I discovered the Boston Haymarket mere weeks after I moved to Boston in 2000, and for a couple years it was my very favorite place in the city. Friends from out of town would come to visit, and I would take them not to the Prudential Center, nor to Harvard Yard, nor to the Freedom Trail. No, I would drag them grocery shopping, to the Haymarket.
The Haymarket, you see, is the closest thing to a third world vegetable market that I have ever seen in this country. Vendors selling all manner of fruits, vegetables and fish set up shop on the sidewalk, throwing substandard or spoiling produce to the ground. Throngs of people representing every immigrant community in the metro area clog the sidewalks. Someone hoists a dead goat over his shoulders and heads to the Halal butchers, manoevering carefully through the crowds.
To be sure, the vendors at the Haymarket do not demonstrate the most diplomatic of behaviors. And the other customers have no problem elbowing and shoving the timid out of the way. The Haymarket has its own specific rules of behavior: Make up your mind quickly, keep your money accessible so that you don’t hold everyone up by digging around for your wallet in your backpack, and most importantly, never, ever touch the produce. It was always a gamble. Those peaches could be bruised and rotting; they could be hard and green. Ask the vendor, and you would be assured that they are perfect.
The prices made it worth the risk. Those peaches whether rotting, green, or ripe, were no more than 10 for a dollar. For a graduate student living on student loans, the Haymarket made the difference between feast and famine. Every Saturday morning, my roommate Anh and I would take the T to downtown and return only twenty dollars poorer, our arms aching with the effort of carrying a week’s worth of groceries for four people.
When we returned, we got to work cooking for the household for the week. Because we never set off with a grocery list, cooking the week’s food was always an improvisational affair. This salad was born one Saturday, early in the fall, from a random selection of what looked good, and what looked cheap. This lucky marriage of roasted peppers, olives, avocado, eggs, scallions and lots of parsley proved to be just right for lentil salad; the perfect vegetarian lunch or antipasto.
The following year, I moved into a different apartment, further from a T station. Anh graduated a year ahead of me and moved away; it no longer made sense to travel so far for cheap groceries. Eventually, I stopped going there at all, especially as my financial circumstances improved and piles of cheap but risky vegetables became less appealing. I miss the Haymarket, but even more, I miss the rhythm of our Saturday and the way our weekly excursions shaped our lives. The journey on the T, the time spent discussing our histories, food, and the cuisines our mothers taught us. I miss spending a whole day in the kitchen, talking and laughing. Now that I look back at it, I can’t believe I even had the time to devote a whole day of the week to food.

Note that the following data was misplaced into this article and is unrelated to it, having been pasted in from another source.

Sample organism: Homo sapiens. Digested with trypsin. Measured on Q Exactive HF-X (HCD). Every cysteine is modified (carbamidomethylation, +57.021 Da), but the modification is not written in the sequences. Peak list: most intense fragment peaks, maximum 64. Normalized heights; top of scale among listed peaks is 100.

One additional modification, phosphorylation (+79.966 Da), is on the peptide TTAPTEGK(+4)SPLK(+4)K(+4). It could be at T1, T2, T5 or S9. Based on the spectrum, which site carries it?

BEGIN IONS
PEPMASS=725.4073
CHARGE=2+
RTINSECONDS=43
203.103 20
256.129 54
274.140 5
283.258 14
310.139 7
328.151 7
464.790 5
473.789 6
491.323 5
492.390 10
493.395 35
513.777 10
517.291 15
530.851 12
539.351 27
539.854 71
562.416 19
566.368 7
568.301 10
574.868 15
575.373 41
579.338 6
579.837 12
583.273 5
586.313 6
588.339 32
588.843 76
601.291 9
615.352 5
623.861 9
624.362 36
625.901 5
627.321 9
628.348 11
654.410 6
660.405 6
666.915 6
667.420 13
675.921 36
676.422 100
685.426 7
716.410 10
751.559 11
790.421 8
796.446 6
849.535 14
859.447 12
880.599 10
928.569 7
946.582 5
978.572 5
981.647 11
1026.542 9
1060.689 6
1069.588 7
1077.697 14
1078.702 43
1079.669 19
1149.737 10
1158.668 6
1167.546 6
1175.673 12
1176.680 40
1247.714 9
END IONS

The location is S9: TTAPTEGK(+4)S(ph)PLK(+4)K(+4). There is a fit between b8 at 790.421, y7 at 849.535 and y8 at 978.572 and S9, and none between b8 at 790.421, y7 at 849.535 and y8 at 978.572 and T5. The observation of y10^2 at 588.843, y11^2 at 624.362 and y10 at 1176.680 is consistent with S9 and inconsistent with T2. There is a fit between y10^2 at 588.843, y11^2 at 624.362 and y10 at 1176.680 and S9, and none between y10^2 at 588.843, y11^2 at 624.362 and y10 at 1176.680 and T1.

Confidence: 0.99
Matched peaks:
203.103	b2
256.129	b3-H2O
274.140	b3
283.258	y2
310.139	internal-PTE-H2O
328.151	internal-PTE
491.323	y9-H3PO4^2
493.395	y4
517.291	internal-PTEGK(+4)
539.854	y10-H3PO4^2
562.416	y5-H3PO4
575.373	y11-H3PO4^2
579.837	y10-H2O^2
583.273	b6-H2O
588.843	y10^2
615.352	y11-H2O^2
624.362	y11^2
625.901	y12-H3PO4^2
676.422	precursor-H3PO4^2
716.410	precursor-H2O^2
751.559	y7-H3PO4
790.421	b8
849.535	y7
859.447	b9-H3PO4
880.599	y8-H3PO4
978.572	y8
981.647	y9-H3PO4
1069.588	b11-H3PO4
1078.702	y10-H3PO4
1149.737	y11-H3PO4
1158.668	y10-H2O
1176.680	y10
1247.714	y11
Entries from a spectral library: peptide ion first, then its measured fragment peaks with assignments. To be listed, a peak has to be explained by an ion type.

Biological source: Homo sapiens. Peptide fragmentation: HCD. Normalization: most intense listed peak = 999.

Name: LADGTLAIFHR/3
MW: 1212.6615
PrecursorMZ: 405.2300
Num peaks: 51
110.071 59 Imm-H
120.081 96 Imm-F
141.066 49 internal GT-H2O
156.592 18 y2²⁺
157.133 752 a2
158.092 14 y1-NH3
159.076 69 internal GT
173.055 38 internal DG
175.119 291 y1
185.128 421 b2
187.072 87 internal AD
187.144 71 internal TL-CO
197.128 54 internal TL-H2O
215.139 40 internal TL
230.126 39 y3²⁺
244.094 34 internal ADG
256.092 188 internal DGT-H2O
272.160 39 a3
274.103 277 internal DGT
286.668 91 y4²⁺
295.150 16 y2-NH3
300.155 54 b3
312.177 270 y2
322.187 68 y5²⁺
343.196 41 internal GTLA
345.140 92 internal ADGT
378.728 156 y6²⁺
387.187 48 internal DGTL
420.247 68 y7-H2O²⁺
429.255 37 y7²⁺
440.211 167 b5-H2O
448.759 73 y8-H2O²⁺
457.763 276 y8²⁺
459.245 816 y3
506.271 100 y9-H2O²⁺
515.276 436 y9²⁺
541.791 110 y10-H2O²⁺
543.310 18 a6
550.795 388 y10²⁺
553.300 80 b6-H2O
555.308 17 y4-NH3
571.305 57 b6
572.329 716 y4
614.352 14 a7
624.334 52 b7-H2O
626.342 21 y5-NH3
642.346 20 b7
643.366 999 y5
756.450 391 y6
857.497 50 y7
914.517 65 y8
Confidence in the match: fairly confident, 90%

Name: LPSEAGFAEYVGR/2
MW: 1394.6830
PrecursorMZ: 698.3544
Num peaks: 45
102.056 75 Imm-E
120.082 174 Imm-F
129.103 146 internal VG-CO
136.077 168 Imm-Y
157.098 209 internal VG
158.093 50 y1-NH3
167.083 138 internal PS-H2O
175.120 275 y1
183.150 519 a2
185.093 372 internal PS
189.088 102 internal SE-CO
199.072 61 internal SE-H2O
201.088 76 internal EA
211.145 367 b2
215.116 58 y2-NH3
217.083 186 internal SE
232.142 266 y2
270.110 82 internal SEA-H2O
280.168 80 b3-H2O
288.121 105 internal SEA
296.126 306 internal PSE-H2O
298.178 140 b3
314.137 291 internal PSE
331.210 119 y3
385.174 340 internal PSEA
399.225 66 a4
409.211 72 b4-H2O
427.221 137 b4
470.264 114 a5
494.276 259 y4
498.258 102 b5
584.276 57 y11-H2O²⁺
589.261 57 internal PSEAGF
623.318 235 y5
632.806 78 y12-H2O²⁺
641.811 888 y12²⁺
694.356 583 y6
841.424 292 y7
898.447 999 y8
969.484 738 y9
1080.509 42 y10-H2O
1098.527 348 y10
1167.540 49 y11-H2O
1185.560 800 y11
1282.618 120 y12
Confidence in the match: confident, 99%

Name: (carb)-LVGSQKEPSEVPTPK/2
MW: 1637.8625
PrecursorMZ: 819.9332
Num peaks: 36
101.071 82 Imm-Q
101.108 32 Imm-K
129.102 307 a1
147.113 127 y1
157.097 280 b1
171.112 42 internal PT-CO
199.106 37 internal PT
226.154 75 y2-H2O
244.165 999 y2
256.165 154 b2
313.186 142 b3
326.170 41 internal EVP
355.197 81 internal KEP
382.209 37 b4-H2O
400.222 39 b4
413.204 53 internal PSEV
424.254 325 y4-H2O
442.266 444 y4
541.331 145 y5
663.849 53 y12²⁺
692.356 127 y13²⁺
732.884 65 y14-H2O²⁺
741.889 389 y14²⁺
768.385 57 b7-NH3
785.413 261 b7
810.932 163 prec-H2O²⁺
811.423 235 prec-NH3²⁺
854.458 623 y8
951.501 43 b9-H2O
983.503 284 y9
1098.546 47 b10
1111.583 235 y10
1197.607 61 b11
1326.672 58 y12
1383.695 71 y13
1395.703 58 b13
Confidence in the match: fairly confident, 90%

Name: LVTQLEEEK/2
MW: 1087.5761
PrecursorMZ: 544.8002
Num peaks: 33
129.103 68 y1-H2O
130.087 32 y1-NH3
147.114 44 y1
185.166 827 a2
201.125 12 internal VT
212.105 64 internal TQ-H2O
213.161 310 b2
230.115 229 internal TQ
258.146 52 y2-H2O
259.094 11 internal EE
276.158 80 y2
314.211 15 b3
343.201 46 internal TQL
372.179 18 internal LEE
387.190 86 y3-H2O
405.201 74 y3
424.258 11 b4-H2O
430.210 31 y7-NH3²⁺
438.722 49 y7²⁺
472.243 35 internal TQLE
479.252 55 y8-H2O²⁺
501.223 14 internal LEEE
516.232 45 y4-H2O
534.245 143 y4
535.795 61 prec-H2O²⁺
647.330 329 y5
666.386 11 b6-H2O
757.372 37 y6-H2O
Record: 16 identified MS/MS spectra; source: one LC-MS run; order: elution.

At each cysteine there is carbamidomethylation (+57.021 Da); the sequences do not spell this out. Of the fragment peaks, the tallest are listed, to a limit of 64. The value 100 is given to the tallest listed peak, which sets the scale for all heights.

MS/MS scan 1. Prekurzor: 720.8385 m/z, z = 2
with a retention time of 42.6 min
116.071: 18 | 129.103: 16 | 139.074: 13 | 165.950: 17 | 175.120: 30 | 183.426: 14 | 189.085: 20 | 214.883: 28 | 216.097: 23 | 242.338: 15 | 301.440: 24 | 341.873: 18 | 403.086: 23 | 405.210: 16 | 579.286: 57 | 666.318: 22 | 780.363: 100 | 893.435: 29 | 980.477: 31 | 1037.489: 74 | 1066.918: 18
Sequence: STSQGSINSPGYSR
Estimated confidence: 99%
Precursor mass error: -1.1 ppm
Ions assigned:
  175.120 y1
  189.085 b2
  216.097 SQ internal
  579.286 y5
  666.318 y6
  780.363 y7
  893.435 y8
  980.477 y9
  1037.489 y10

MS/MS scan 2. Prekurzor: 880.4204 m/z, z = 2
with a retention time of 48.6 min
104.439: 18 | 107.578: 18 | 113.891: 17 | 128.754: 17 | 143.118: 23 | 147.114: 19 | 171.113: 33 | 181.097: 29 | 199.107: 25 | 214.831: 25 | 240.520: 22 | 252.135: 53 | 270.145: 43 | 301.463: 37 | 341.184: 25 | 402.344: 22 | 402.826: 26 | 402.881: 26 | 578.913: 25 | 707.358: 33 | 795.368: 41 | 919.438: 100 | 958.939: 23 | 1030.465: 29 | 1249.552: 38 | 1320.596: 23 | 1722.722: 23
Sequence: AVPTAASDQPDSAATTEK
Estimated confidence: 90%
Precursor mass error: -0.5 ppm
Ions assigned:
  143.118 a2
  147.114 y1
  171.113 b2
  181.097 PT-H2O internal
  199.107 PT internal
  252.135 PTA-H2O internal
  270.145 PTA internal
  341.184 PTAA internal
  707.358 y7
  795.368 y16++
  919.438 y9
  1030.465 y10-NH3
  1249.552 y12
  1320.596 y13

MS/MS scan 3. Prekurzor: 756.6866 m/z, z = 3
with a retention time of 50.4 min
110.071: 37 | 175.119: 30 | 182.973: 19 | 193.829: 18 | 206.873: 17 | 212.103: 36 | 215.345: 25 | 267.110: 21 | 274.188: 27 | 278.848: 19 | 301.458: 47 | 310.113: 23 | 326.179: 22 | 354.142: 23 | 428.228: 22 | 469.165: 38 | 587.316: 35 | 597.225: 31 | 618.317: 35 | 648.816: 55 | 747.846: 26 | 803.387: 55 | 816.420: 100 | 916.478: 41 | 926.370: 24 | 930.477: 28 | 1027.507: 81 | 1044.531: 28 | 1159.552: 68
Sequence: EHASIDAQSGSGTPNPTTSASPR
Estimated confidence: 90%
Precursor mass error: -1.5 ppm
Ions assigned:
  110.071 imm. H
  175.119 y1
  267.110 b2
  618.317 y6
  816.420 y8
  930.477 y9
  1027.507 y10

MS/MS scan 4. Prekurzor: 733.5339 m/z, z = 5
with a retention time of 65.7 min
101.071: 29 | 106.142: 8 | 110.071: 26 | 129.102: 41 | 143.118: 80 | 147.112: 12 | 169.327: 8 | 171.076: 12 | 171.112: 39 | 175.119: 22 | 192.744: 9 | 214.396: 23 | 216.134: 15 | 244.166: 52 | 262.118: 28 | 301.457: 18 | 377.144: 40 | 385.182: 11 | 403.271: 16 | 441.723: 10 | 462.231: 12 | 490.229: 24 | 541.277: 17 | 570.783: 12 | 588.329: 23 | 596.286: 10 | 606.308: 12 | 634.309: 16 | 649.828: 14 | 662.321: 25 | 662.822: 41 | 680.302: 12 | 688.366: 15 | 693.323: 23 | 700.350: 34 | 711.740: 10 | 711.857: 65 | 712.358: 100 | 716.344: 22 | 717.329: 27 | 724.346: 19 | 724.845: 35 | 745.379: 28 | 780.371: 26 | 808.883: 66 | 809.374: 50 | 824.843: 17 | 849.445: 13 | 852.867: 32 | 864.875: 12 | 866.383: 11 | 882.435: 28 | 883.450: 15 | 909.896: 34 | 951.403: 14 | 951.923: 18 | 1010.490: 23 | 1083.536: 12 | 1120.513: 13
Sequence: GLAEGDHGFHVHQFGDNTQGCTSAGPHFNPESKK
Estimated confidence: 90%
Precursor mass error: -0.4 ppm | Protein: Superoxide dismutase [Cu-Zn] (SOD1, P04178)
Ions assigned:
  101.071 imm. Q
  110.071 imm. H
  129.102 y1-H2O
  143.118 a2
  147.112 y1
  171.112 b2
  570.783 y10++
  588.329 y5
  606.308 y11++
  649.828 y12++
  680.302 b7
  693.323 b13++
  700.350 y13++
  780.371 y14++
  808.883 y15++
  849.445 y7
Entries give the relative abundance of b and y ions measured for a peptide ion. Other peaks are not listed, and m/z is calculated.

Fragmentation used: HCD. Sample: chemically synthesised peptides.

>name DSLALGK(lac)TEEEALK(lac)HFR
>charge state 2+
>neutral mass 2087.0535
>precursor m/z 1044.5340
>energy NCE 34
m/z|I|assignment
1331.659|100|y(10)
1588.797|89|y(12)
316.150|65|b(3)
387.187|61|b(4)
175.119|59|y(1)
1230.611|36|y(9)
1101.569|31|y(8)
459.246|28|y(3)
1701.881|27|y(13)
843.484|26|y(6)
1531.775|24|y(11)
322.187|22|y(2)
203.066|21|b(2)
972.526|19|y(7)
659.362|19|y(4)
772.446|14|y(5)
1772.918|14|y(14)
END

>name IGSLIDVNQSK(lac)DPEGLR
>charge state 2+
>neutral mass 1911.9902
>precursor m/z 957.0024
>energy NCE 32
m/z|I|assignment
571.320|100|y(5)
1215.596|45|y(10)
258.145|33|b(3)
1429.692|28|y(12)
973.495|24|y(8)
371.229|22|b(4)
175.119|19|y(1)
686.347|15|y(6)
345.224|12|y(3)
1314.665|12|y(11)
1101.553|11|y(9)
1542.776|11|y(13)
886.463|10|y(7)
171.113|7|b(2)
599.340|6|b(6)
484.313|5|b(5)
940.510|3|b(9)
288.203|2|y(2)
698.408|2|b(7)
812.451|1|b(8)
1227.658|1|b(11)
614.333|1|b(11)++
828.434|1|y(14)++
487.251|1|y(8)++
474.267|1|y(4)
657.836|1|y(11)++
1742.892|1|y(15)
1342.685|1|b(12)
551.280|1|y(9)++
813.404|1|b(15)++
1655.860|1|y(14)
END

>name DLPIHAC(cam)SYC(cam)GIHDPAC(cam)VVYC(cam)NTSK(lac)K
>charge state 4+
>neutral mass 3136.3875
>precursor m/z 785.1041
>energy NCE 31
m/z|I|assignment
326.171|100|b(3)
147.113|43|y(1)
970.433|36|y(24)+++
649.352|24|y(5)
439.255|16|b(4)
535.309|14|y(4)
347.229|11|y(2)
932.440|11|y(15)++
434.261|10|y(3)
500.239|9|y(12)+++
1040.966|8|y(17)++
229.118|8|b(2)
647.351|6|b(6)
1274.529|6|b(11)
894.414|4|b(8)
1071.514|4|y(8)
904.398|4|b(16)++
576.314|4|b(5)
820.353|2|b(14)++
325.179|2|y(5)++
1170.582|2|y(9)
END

Unfortunately, I can’t foresee having that kind of time ever again, but I’m grateful for all I learned from my Saturday trips to the Haymarket: how to improvise; how to cook plaintains, taro, and various gourds; the taste of fresh dates and fresh tamarind. Most importantly, I have several recipes that have stayed with me over the years, that I still crave from time to time. Like this simple salad.
As you might expect from such auspicious beginnings, this salad lends itself easily to substitutions, additions and omissions. The avocado, however, is an essential ingredient. Even though there’s only one per cup of dry lentils, it’s rich decadence mitigates the austerity of the lentils.
I use Le Puy lentils, and I recommend you do too. They just taste better and have a better texture than ordinary green lentils. If you can’t find them, the green lentils will do.
1 c. Le Puy lentils
1 red bell pepper, roasted, peeled and diced
1 bunch scallions, white parts and a bit of green chopped finely
1 clove garlic, minced
1/3 c. olives, pitted and chopped
1 pint grape or cherry tomatoes, halved
2 hard boiled eggs, sliced into quarters
packed 1/4 c. parsley, chopped
a squeeze lemon juice
red wine vinegar
freshly ground pepper
In a medium saucepan, cover lentils with 2 inches of water. Bring to boil, then salt and simmer 20 minutes. Taste and check for doneness. You want them soft and cooked through, not mushy and disintegrating. (Other kinds of lentils will take less time, keep an eye on them.) Drain and let sit in colander.
While the lentils are cooking and draining, take the opportunity to boil eggs, roast and peel bell pepper. Dice avocado and sprinkle with fresh lemon juice. Chop remaining ingredients. Combine lentils and vegetables. Mix gently, splash with red wine vinegar and a drizzled of olive oil. Taste and adjust seasonings with additional salt and pepper, and more olive oil and’or vinegar if needed. Top with hard boiled eggs and serve at room temperature.
If you are refridgerating leftovers, be sure to bring to room temperature before serving.